On His Own Terms
Riding high atop Hollywood's star machine, Jack Nicholson is enjoying the view.
From the Print Edition:
Jack Nicholson, Summer 95
(continued from page 4)
"Such is the price of fame," says Nicholson with a sigh. "People start poking around in your private life, and the next thing you know your sister is actually your mother."
That a perceptive and highly sensitive man such as Nicholson could be kept in the dark all those years about his mother's true identity seems like something out of Oliver Twist. How could such a thing happen in the twentieth century? But Nicholson insists that 1974 was actually the first time he ever learned of it.
Nicholson's low-key reaction to the so-called scandal is typical of him. "I'd say it was a pretty dramatic event, but it wasn't what I'd call traumatizing. After all, by the time I found out who my mother was I was pretty well psychologically formed. As a matter of fact, it made quite a few things clearer to me. If anything, I felt grateful. About the only lasting effect it had on me [was that] it sort of polarized my feelings about abortion. I think it would be comically incorrect for someone in my position to be for abortion. But I am pro-choice. People always say, 'How can you be pro-choice and against abortion?' Well, I tell them, this is one of the ways."
After graduating at 16 ("about a year ahead of my peers") from Manasquan (N. J.) High School, having grown up in nearby Spring Lake, Nicholson had a choice of directions to take. He could do nothing for a year and have some fun while waiting for his contemporaries to catch up with him, or he could go to college.
He had the grades for a partial scholarship at a local college, but that would have meant "studying hard and working 20 hours a day earning tuition money. And, frankly, I was too lazy for that. I wasn't filled with a burning desire to make something of myself in those days. And since I was only 16, I figured I had plenty of time to go to college later, if I wanted. I certainly didn't want to be a lawyer or a bookkeeper. So I hung around Jersey for about a year. I made a little money at the racetrack, and I worked as a lifeguard at the beach one summer."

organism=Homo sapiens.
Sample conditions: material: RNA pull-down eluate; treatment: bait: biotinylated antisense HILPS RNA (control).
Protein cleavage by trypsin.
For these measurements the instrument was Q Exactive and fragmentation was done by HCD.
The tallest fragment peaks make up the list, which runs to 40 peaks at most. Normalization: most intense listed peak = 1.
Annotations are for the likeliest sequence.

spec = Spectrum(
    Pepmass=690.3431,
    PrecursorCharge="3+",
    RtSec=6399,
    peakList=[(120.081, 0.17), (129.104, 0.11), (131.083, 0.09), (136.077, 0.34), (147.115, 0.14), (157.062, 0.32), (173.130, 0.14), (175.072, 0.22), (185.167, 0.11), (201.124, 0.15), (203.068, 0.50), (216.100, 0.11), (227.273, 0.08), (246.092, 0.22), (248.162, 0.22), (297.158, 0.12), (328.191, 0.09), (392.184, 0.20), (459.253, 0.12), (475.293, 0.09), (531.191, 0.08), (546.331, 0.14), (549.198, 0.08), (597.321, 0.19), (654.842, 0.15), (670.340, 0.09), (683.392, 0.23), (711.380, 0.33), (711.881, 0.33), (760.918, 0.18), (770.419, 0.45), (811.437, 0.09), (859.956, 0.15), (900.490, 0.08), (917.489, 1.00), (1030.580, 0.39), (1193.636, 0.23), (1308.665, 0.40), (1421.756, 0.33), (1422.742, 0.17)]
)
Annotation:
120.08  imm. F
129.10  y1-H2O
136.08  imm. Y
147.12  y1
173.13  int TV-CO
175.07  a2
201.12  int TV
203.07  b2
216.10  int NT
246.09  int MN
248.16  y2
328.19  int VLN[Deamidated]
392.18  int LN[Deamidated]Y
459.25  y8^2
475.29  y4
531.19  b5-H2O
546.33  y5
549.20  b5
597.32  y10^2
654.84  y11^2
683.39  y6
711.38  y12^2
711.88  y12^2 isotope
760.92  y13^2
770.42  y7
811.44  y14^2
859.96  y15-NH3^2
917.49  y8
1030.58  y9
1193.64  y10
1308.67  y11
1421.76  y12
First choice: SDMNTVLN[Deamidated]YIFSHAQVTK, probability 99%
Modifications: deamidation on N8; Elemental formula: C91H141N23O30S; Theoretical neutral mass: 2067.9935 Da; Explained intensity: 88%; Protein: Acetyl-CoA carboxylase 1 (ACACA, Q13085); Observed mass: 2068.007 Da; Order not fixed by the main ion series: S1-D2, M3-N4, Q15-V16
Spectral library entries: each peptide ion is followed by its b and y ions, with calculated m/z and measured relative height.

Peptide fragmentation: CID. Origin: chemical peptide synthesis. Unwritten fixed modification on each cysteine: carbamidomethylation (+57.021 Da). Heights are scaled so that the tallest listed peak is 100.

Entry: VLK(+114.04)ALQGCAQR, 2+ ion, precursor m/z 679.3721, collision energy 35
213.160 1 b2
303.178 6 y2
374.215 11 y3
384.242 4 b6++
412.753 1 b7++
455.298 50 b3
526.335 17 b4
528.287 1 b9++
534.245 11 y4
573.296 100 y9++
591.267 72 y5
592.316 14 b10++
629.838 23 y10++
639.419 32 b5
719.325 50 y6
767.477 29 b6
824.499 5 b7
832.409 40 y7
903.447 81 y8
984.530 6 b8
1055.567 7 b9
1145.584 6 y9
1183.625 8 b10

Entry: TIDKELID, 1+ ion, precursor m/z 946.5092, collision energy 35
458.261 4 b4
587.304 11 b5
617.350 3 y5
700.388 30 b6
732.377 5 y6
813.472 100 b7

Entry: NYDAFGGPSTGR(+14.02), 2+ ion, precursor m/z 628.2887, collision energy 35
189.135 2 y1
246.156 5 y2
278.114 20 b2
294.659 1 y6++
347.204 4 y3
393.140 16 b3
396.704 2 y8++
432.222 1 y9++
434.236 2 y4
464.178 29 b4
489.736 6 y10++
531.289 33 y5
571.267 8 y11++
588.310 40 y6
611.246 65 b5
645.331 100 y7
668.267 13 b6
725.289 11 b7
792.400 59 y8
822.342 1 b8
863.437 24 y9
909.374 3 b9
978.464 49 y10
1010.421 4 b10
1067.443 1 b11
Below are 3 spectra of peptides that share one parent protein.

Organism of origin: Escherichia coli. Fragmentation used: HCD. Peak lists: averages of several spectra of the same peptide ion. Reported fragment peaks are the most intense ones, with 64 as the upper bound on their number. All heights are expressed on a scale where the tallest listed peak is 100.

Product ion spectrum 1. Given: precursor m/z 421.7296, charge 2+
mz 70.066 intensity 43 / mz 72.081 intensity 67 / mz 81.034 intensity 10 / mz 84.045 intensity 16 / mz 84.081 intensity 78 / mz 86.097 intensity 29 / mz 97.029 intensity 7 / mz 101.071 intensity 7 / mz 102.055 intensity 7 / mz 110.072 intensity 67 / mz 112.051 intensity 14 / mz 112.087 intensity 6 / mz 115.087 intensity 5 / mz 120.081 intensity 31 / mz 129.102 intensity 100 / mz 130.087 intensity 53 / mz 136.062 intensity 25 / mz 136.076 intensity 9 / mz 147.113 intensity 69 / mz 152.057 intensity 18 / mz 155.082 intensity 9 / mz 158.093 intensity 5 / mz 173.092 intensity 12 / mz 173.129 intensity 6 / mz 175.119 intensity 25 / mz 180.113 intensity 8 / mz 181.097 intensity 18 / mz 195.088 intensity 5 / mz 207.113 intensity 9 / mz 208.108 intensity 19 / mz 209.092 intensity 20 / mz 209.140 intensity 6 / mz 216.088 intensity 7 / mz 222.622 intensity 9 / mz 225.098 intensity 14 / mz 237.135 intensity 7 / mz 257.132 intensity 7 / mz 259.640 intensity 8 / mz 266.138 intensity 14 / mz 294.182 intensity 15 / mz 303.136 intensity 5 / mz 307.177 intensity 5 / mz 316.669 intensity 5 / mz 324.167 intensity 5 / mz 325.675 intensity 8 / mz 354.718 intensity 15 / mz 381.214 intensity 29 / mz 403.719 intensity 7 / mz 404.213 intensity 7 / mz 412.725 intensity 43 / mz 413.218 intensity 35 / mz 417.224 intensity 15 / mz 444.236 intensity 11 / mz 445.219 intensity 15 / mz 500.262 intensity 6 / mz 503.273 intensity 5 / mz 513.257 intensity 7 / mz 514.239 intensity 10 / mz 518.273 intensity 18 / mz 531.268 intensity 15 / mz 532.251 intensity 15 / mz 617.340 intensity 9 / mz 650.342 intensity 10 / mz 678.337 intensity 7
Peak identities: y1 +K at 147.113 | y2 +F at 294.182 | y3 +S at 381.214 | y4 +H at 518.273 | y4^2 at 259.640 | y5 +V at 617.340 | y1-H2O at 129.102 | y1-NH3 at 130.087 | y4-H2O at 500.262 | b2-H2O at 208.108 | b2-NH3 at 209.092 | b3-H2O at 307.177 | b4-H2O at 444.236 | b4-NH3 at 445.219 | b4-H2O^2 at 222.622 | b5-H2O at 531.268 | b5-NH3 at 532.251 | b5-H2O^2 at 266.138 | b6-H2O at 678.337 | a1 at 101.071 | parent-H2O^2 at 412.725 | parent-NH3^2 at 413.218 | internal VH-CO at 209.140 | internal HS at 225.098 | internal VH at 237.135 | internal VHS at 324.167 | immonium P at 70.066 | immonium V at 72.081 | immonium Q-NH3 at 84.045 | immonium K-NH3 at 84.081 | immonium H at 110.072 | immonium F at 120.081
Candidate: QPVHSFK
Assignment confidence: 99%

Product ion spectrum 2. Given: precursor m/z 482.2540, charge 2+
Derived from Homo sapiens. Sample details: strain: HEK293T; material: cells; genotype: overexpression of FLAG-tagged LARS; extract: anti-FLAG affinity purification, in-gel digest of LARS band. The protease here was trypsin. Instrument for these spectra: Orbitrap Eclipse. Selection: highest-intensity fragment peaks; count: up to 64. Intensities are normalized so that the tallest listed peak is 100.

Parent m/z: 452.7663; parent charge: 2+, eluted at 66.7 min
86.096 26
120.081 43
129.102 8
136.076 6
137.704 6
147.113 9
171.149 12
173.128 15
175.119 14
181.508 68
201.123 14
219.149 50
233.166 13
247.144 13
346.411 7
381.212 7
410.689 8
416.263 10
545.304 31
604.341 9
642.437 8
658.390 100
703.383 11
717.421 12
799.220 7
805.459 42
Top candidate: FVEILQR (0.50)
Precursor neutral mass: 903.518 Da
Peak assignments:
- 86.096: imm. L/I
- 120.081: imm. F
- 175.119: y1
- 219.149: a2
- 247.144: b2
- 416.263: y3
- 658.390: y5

Then, in 1954, he moved to Southern California and lived for a while in a small apartment with the woman he believed to be his sister, June. She had given up show business and had moved to Inglewood. "I wanted to get as far away from the rest of my family as possible," admits Nicholson. "But I still had no aspirations of becoming an actor." According to Nicholson, he supported himself by playing the horses at Hollywood Park by day and shooting pool at a neighborhood pool emporium by night. He bought his first car--a used '47 Studebaker--with his track winnings. He also worked part-time in a toy store. At June's insistence, he started looking around for a more secure way of earning a living, and he eventually found a job running errands in the animation section at MGM Studios. At the studio he became friendly with William Hanna and Joseph Barbera, creators of the Tom & Jerry cartoons.
A successful producer of MGM musicals, Pasternak liked Nicholson's looks and asked him if he would like to be in pictures. But first, Nicholson needed acting lessons. Hanna and Barbera used their influence to get him an apprenticeship at a small but respected theater in Hollywood called The Players Ring. It wasn't long before he found himself in Jeff Corey's renowned acting class, along with three other hopefuls who would later give him some important boosts at critical junctures in his career--Bob Towne (who wrote the script for Chinatown); Carole Eastman (who wrote Five Easy Pieces); and Roger Corman (who became a successful producer/director of low-budget movies).
Nicholson's training and the contacts he made at The Players Ring led to his being cast in his first film role, The Cry Baby Killer, in 1958. It was a low-budget film, and Nicholson only made a few hundred dollars as its star. In it, he played a teenager who got in trouble with the law for shooting a couple of other teenagers in self-defense. Although the money was short, Nicholson accredited himself nobly as an actor. One movie critic singled him out as a potential star.
After that, Nicholson worked fairly regularly in low-budget "monster and biker" films, sometimes not only appearing in them, but writing and directing as well. The money in those films was small by today's salaries, but he was earning enough to marry a young actress named Sandra Knight in 1962. The following year, they had a baby named Jennifer.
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Paul AI — October 2, 2010 9:07pm ET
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